Returning to In-Person Book Fairs Cited in Scholastic’s Q4 Report

In News by Porter Anderson

The largest children’s book and educational publisher sees continued growth in its own school-based book fairs, and revenue-per-fair.

Scholastic’s own school-based book fairs recorded 72 percent of pre-pandemic in-person fair counts in the company’s fourth quarter, its financial report says. Image: Scholastic Book Fairs division

By Porter Anderson, Editor-in-Chief | @Porter_Anderson

Peter Warwick: ‘Continuing Demand’
Scholastic, the world’s dominant publisher of children’s books, educational, and media content, today (July 21) has announced that the company will “strategically increase book fair count, anticipating 85 percent of pre-pandemic levels, while maintaining strong revenue-per-fair.”

That’s one of the highlights of Scholastic‘s report on its 2022 Q4 results and for the full year ending May 31.

To be clear, the book fairs referred to here are Scholastic’s own branded school-based book fairs. We’ll embed an introductory video about them below. You can see some of the company’s information for educators about these fairs here. One of the key elements of the value of these fairs stressed by the company is “independent reading and book ownership” as a pivotal element of educational efficacy.

In its commentary, the company points out that the book-fair sector was initially the area most affected by the impact of the international health emergency.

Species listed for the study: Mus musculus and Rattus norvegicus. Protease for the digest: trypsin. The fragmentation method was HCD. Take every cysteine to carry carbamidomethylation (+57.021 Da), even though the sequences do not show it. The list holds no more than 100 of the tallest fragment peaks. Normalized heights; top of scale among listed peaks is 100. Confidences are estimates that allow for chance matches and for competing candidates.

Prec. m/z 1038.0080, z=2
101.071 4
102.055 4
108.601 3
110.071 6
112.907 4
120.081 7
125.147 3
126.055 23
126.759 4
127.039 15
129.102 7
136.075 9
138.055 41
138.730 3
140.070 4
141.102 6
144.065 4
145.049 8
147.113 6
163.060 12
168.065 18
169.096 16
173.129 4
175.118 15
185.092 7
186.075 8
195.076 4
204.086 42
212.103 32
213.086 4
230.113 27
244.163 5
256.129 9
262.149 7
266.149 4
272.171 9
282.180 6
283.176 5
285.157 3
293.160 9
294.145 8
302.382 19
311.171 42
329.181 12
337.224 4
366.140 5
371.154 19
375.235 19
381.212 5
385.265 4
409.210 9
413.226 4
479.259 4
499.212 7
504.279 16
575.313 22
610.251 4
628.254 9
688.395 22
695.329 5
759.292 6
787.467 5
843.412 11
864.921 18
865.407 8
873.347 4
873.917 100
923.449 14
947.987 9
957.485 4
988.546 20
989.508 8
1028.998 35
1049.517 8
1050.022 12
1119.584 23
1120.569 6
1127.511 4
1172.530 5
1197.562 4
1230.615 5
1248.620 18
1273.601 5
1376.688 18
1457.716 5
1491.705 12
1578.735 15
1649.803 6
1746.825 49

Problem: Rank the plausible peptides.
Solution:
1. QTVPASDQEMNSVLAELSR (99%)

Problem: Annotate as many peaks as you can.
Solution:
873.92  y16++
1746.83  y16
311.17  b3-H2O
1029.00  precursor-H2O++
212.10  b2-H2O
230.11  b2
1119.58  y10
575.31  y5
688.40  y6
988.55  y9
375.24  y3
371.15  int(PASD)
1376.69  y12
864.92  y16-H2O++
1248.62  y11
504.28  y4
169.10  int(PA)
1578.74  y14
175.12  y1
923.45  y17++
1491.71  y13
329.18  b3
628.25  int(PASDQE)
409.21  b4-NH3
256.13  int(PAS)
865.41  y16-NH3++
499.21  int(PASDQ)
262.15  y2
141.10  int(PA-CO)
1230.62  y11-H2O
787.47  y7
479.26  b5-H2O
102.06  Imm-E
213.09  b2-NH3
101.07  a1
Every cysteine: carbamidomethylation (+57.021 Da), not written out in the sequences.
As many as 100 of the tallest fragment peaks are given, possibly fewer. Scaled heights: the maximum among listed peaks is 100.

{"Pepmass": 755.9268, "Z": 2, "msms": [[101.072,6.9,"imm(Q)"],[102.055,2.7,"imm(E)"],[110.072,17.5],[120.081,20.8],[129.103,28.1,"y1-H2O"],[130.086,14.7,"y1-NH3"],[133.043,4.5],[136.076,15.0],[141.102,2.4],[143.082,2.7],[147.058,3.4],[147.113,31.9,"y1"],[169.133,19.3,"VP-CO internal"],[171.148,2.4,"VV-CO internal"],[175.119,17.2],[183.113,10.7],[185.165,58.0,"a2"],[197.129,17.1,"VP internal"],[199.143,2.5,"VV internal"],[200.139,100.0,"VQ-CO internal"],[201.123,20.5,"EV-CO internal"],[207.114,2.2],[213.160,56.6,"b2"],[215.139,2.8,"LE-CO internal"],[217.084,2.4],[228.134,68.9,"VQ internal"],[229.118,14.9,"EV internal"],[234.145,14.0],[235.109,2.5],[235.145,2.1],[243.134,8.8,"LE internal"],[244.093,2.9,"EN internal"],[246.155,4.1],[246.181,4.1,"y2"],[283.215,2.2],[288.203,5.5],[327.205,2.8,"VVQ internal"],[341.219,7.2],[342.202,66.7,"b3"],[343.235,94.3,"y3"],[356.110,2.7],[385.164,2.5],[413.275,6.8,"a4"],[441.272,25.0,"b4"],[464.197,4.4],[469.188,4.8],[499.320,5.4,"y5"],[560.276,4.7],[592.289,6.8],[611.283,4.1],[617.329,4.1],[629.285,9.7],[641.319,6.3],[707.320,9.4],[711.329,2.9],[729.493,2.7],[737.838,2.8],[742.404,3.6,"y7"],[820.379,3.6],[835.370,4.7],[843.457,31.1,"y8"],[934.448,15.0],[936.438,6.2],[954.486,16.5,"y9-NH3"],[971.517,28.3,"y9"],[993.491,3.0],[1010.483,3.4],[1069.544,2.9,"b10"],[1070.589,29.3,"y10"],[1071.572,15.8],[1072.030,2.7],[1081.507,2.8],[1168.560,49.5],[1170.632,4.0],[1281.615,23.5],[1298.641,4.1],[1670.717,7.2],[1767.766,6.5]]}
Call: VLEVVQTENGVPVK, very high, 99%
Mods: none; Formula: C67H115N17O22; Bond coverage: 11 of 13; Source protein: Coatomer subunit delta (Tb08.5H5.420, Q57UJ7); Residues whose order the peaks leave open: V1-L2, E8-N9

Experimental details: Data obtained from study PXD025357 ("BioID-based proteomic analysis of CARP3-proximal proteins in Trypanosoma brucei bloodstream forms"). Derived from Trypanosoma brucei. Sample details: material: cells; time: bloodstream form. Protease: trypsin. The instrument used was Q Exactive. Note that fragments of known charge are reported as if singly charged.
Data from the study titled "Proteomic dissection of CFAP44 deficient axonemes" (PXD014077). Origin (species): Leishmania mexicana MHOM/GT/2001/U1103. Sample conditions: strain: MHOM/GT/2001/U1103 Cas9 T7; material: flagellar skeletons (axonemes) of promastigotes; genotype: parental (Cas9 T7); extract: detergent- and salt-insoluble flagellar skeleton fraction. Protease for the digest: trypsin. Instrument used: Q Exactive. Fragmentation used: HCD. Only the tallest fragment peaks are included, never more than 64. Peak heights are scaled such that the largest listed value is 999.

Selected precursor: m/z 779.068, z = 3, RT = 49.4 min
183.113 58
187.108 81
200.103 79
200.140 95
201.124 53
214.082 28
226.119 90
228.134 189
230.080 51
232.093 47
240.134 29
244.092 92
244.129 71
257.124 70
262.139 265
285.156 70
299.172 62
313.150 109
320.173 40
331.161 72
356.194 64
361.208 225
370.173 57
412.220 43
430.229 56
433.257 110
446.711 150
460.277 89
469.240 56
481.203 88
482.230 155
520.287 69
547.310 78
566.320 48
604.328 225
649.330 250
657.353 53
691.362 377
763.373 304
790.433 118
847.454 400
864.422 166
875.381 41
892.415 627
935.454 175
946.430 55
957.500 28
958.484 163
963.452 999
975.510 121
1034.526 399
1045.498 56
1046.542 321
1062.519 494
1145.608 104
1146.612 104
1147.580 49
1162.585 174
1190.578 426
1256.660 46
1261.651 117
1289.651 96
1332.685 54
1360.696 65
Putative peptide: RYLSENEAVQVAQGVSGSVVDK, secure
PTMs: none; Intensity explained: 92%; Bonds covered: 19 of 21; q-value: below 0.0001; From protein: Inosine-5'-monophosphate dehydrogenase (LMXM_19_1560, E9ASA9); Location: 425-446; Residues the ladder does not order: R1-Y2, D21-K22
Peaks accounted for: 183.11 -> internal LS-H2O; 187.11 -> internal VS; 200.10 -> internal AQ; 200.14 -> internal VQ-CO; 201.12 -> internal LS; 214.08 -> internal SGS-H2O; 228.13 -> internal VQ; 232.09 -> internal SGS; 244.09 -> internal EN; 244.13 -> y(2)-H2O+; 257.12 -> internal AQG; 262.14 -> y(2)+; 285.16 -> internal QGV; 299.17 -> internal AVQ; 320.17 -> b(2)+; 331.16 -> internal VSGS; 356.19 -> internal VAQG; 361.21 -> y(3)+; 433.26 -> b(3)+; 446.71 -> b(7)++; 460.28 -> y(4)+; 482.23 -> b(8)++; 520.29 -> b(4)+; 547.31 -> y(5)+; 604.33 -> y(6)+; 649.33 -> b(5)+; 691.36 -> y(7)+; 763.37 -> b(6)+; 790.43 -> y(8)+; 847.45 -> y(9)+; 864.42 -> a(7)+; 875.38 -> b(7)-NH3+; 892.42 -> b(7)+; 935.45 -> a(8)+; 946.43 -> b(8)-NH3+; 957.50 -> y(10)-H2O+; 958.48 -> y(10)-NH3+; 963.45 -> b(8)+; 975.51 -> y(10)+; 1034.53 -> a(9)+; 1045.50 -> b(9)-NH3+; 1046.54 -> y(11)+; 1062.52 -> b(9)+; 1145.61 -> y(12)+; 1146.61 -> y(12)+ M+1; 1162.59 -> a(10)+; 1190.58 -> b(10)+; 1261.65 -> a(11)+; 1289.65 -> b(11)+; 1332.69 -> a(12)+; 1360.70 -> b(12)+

While these book fairs are not the various events staged in many parts of the world as integral components of the trade’s business—and often crucial book-selling opportunities—Scholastic’s observations that in-person fair programs are returning strongly echo the international markets’ efforts this year to resume fully physical, in-person book fairs and trade shows for all sectors of the trade.

When Scholastic refers to “fair counts,” it’s referencing these self-produced fairs staged in partnership with schools. Scholastic says it recorded 72 percent of pre-pandemic in-person fair counts, and “drove record levels of revenue-per-fair” in the United States’ book-fair channel. International notes include a major-market revenue increase of US$4.5 million, “primarily driven by the performance of the book-fair channel in both the United Kingdom and Canadian markets,” the report’s discussion says.

Business in Australia and New Zealand was adversely affected, the report says, by the later timing of COVID-related shutdowns when compared to the other markets.

“Revenues in Asia,” Scholastic says, “decreased as the company exited its direct-sales business, which is no longer a strategic fit for the company’s future growth strategy, and China continued to be impacted by restrictive government regulations on after-school tutoring programs as well as pandemic-related shutdowns.” (See our report on China’s market growth in the first half of this year.)

Peter Warwick: ‘Future Sustainable Growth’

Image: Scholastic

Overall, Scholastic reports that it delivered positive EBITDA in Q4 and year-over-year, “driven by the success of its strategic and operational initiatives and increased demand,” while exceeding expectations “for this rebuilding year, particularly for book fairs.”